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Quick Tip: Working with SharedObjects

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Difficulty:BeginnerLength:QuickLanguages:

In this Quick Tip, I'll show you how to store and access SharedObjects (the Flash equivalent of cookies) so that you can save and load user data between sessions.


Final Result Preview

Let's take a look at the final result we will be working towards:

Note that the intro animation doesn't play if you've already seen it once. Try logging in (you can use any username/password combination) and then refresh the browser without logging out. Your details will automatically be entered.

To reset the data saved in the SharedObject, log in and then log out again.


Step 1: Setting up the Document

The first thing to do is download the source files for this tutorial. Since this tutorial is a quick tip, I will skip the layout steps. Once you have the files downloaded, open the 'sharedObject.fla' file. When the file is loaded, you will notice that we have three keyframes on the timeline.

The first keyframe holds the intro animation. The animation is just a movieclip with some motion tweens and a 'stop' action at the end.

The second keyframe is the login screen. Here a user can enter in their information. They can choose to save it or not. If the user clicks the 'Watch animation again' button, they will be taken back to the first keyframe. Also, the SharedObject that we are going to set will be deleted.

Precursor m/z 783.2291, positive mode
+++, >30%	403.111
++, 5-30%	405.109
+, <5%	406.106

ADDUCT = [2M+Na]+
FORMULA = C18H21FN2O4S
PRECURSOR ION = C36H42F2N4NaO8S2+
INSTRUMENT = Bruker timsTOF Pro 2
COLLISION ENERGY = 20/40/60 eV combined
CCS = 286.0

The last keyframe contains a simple RSS reader of the ActiveTuts+ feed. If the user clicks the 'Log out' button, they will be taken back to the second keyframe and the SharedObject will be cleared. This means that the user will view the intro animation the next time they visit the site.


Step 2: The Document Class

Create a new 'ActionScript' file and save it to the same folder as 'sharedObject.fla.' Give the file a name of 'sharedObject.as.' Next, link the Flash file and ActionScript file together in the Properties panel. For a more in-depth look at how to set up the Document class, visit this other Quick Tip.


Step 3: The Imports

Here are the import statements that we will be using for this file. Since we are using more than one frame of the timeline, we will need to extend it as a MovieClip.


Step 4: Starting With the SharedObject

Here is what the ActionScript 3.0 Language Reference says about SharedObjects:

The SharedObject class is used to read and store limited amounts of data on a user's computer or on a server. Shared objects offer real-time data sharing between multiple client SWF files and objects that are persistent on the local computer or remote server. Local shared objects are similar to browser cookies and remote shared objects are similar to real-time data transfer devices. To use remote shared objects, you need Adobe Flash Media Server.

In this example, we will only be working with local shared objects. In order to get to started with SharedObjects, we create a variable called 'shared' and cast it as a SharedObject. Next, we use the 'getLocal' method of the SharedObject class. I gave it a name of 'example,' but you can give it any name you like.